LAST NIGHT'S Democratic Party rules fight was about two things: dumping Jimmy Carter -- and dumping cumbersome reform. When it was over and the president had prevailed, Sen. Kennedy recognized the meaning of it, accepted the inevitable and announced that he was withdrawing from contention for the nomination. In effect, the battle between the two men for the nomination was over when the vote was counted. And so was the effort to renounce, this year, the thrust of the reforms the party had been crafting for the past decade.
There will be time to look back at Sen. Kennedy's campaign and to think about his future role in the party and the Senate after the senator has addressed the convention tonight. But for now, what remains of interest to us is the simple fact that the crucial fight itself was conducted in the awful duplicitous code that has unfortunately marked the whole Democratic campaign this year. Dumping Carter, dumping reform -- that was not the way the issue was argued, even though, in practical terms, you could make a pretty compelling case for each. And many people -- quietly, backstairs -- have made such a case, people who are nominally and reluctantly supporting the president or who are appalled by the effect reform has had on the functioning of the party. But you didn't hear those important Democrats who 1) were not for Edward Kennedy and 2) are worried sick about the Carter candidacy and the Carter presidency, saying, "For Gods-sakes, let's nominate someone else." And you did not hear them saying, "These reforms have drained the element of leadership and the capacity to reason from our procedures." No, you heard mostly about the God-given constitutional rights of the delegates and the rape of conscience and the rest. You knew that wasn't really what any of the players was principally concerned about.
In this sense, anyway, the boil-up over the bound-delegate rule may have been the perfect symbol for the whole dragged out Democratic drama this year. Forgive our cynicism. It at least has this virtue: it is cynicism about cynicism. On paper, after all, in theory, the past 10 months or so provided an absolute flowering of the democratic process under revised and more equitable rules. Public money available for all who could demonstrate a sufficient level of grassroots support; an influential and popular senior senator challenging an incumbent president for the nomination, along with a challenge to both from the governor of the country's most populous state.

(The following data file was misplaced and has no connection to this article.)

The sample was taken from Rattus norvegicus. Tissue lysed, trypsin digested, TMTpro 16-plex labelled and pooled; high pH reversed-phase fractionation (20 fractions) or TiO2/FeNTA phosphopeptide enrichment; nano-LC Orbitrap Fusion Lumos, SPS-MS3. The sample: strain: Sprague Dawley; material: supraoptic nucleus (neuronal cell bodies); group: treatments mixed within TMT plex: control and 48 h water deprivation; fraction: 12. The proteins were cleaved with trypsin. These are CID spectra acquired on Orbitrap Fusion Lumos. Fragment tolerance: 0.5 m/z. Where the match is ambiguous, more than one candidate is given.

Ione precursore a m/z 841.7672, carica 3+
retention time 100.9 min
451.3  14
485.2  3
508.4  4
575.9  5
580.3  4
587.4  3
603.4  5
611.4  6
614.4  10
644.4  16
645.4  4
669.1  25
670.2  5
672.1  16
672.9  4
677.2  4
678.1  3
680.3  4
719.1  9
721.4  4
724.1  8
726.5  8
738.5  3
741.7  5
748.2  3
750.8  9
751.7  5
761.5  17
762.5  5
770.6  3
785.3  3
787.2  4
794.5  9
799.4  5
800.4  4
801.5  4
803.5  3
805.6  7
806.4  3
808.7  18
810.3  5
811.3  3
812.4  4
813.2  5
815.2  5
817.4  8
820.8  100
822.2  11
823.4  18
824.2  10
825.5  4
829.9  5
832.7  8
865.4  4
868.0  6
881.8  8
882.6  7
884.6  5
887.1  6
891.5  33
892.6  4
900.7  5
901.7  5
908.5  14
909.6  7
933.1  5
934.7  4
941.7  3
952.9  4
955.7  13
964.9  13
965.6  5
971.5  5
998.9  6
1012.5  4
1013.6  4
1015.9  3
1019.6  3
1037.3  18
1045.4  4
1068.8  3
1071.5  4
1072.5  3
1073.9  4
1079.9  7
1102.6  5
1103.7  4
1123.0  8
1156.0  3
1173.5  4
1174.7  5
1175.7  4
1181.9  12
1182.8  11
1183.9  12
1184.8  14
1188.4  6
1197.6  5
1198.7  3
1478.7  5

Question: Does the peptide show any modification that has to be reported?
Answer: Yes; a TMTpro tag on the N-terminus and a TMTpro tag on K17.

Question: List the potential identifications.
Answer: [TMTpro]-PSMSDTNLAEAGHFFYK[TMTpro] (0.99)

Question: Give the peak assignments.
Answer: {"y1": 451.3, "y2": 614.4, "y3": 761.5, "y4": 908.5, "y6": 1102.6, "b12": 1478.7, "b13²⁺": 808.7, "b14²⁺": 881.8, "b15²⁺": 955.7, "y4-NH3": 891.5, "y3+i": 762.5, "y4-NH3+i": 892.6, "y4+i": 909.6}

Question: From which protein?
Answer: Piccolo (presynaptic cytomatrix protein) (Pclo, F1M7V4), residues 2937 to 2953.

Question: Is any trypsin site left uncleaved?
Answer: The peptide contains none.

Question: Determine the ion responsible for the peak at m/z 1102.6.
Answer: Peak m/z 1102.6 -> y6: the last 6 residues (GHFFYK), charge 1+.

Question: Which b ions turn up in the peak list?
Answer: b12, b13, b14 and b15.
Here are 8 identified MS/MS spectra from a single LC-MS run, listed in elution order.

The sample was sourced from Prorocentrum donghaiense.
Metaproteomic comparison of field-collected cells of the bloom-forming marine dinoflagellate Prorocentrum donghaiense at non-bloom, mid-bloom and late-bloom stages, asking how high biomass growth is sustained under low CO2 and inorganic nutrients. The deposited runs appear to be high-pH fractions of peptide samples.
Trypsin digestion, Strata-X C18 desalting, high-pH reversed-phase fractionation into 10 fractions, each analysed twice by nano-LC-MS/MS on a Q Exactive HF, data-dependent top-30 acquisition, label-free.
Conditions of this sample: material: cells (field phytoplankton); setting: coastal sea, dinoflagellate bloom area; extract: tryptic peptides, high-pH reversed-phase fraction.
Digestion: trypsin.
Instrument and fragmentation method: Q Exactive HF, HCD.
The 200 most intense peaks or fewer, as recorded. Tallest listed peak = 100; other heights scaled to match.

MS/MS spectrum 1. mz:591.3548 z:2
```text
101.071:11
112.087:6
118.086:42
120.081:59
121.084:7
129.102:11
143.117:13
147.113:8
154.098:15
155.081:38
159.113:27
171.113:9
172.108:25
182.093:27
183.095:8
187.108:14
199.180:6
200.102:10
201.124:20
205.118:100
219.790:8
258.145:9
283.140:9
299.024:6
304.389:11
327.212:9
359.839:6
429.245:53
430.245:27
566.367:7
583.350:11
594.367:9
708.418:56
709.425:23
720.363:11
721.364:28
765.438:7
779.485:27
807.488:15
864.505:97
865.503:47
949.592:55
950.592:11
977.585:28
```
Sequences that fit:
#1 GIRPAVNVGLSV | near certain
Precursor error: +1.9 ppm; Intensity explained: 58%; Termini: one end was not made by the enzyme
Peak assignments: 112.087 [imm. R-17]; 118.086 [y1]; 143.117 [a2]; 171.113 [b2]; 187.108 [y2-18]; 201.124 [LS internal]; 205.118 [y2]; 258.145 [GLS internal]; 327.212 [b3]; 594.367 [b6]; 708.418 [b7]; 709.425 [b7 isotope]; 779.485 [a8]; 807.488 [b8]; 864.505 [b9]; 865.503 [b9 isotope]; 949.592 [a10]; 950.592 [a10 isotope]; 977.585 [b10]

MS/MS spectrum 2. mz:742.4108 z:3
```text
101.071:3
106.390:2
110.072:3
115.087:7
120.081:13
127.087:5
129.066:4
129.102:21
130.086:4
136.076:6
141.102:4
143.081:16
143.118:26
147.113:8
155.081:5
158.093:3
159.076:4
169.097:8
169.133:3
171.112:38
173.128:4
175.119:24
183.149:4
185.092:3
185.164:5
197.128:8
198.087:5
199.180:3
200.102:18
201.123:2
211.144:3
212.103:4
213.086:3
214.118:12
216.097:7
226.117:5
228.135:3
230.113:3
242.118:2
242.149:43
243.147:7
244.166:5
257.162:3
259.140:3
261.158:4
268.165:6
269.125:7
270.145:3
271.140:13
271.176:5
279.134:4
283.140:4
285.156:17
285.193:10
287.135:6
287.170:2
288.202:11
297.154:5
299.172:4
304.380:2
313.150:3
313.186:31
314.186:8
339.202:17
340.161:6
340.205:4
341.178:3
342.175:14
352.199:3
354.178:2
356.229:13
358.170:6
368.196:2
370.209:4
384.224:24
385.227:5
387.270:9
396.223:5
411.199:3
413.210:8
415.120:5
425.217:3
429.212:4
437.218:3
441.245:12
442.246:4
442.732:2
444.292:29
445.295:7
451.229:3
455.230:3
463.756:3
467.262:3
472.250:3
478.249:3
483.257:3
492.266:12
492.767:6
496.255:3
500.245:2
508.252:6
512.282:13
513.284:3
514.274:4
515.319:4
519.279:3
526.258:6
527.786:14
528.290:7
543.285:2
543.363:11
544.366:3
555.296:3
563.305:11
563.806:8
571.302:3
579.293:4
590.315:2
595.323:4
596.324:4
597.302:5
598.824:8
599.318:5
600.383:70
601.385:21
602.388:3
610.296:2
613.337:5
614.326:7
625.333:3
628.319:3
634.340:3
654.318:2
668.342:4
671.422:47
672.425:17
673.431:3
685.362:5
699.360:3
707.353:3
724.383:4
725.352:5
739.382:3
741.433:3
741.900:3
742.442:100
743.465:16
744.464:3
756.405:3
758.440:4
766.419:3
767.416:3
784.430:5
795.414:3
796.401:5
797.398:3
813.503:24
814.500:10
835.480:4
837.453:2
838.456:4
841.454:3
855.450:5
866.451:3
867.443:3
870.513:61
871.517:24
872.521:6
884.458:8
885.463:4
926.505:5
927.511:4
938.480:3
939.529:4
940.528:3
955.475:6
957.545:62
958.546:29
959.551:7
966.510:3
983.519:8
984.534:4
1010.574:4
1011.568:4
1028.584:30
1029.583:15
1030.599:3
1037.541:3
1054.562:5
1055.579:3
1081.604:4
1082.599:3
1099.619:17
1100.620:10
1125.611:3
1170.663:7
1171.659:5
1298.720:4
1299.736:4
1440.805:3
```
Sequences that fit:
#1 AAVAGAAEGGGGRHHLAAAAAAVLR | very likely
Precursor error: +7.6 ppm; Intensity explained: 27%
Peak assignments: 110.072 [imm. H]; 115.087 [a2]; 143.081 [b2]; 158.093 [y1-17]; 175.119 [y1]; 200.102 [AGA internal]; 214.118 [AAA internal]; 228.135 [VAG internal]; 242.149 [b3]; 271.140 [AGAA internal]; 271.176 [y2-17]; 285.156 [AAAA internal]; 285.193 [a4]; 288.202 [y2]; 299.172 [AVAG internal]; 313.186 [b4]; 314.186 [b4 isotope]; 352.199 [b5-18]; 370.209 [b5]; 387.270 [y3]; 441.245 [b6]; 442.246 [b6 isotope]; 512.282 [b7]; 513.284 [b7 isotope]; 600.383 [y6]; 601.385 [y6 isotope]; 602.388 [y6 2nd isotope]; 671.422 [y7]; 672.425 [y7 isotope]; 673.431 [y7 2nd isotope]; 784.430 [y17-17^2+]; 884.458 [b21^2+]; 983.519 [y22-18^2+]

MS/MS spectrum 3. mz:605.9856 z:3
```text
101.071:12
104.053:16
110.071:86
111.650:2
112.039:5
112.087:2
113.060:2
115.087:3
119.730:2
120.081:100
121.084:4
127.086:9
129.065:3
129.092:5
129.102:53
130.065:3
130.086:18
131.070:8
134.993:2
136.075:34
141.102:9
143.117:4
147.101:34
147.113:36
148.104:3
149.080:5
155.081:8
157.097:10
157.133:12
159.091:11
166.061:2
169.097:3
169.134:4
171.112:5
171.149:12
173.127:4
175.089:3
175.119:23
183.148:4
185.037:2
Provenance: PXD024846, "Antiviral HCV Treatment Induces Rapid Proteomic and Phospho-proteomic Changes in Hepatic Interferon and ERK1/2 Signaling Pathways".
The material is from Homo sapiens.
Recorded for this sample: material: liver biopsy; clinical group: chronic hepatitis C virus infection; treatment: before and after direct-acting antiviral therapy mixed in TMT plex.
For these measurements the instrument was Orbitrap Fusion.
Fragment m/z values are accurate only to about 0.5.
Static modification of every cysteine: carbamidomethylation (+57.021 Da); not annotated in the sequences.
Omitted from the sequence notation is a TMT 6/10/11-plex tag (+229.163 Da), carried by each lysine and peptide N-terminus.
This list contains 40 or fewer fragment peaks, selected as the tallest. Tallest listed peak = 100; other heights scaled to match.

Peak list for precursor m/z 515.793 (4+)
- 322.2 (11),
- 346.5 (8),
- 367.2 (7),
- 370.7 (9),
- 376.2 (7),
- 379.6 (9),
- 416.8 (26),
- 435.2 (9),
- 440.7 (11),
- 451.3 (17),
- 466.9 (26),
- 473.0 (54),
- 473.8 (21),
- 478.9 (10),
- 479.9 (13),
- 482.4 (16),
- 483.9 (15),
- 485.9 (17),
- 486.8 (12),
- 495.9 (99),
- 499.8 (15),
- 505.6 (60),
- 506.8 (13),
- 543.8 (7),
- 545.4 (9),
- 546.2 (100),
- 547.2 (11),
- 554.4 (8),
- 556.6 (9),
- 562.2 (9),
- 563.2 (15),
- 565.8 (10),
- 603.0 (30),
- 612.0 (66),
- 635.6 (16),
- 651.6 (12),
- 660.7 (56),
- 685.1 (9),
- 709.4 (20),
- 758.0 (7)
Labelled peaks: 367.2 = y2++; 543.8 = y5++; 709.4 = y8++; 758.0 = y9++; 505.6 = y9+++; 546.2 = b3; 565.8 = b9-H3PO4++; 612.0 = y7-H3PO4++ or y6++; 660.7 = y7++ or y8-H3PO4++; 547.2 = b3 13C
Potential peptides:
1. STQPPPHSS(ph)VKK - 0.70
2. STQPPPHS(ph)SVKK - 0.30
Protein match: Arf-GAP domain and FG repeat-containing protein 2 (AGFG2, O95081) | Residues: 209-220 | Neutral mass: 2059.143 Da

And yet it never rose above that deadening level of exchanged duplicities that everyone recognizes for what they are: I am not a candidate . . . I haven't decided whether to run . . . I cannot debate because it would be dangerous for the country . . . I still intend to be nominated . . . and so on. What more fitting than that it should end in a blaze of Uriah Heep-like concern for the civil liberties of the delegates or the faith of the primary voter in the benevolence of the system?
The first night of the convention in New York, while the nomination was still in contention, was surely not the right setting for the Democrats to go back to the drawing board on the thrust of their reforms or to reach any respectable conclusions about what needs to be thrown out of their new charter. And by then, too, it was probably much too late for Third Forcers, with or without a revision of the rules, to start making the case in an open and forthright way for denying the president renomination. So more games were played. But we think this is costing the Democrats plenty.
Anyone who observed the VIP wives of Detroit chatting vigorously away right through their husbands' speeches knows, of course that no party has a corner on televised blather in our time. But the public noise that passes for speech coming off that podium struck us as simply classic political cliche. It's something else when politicians look you in the eye and say, "I am really going to level with you now," and then do their number.
The Democrats are big on reforms. We don't suppose they will ever find the perfect, foolproof charter they are looking for. But deep down, for all its flaws, reform has not been the problem this year. It is the obvious double talk of the players that has been the problem. That surely is the big turnoff in our political life, and straight talk from the candidates is surely the real reform people are yearning for. Some of the people all of the time have had it.